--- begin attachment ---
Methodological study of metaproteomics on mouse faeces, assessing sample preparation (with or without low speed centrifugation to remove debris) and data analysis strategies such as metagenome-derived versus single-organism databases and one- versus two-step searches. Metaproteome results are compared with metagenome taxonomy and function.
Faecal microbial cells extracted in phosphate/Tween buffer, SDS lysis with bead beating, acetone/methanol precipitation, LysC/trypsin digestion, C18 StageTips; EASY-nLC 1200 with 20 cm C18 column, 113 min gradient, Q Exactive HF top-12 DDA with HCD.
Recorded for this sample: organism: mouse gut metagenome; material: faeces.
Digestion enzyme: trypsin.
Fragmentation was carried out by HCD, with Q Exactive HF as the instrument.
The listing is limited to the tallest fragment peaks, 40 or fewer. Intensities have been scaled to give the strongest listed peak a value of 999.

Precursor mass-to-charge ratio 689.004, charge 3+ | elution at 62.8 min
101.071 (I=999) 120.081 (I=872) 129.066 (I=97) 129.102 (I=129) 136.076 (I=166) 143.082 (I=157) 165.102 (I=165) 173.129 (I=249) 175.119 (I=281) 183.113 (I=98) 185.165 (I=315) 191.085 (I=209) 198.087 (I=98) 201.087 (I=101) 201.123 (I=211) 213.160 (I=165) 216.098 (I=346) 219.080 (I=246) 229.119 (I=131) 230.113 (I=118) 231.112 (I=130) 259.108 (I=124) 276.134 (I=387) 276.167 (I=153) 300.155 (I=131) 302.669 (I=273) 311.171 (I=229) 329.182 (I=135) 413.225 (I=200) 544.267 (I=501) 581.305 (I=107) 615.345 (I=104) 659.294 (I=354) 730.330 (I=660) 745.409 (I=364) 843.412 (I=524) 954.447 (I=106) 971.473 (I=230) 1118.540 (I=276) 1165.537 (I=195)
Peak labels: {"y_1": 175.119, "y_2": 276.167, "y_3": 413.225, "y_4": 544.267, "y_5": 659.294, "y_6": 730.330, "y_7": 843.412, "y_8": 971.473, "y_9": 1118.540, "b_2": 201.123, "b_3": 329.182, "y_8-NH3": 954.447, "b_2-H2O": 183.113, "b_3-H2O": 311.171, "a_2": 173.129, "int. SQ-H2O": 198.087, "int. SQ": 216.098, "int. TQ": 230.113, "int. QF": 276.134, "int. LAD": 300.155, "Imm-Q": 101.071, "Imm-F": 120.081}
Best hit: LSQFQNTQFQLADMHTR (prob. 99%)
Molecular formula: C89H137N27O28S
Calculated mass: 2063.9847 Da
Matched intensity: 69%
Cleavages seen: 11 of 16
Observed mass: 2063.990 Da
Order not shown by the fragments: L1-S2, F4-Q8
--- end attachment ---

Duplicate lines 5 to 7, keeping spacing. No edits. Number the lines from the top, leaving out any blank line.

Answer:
Fragmentation was carried out by HCD, with Q Exactive HF as the instrument.
The listing is limited to the tallest fragment peaks, 40 or fewer. Intensities have been scaled to give the strongest listed peak a value of 999.

Precursor mass-to-charge ratio 689.004, charge 3+ | elution at 62.8 min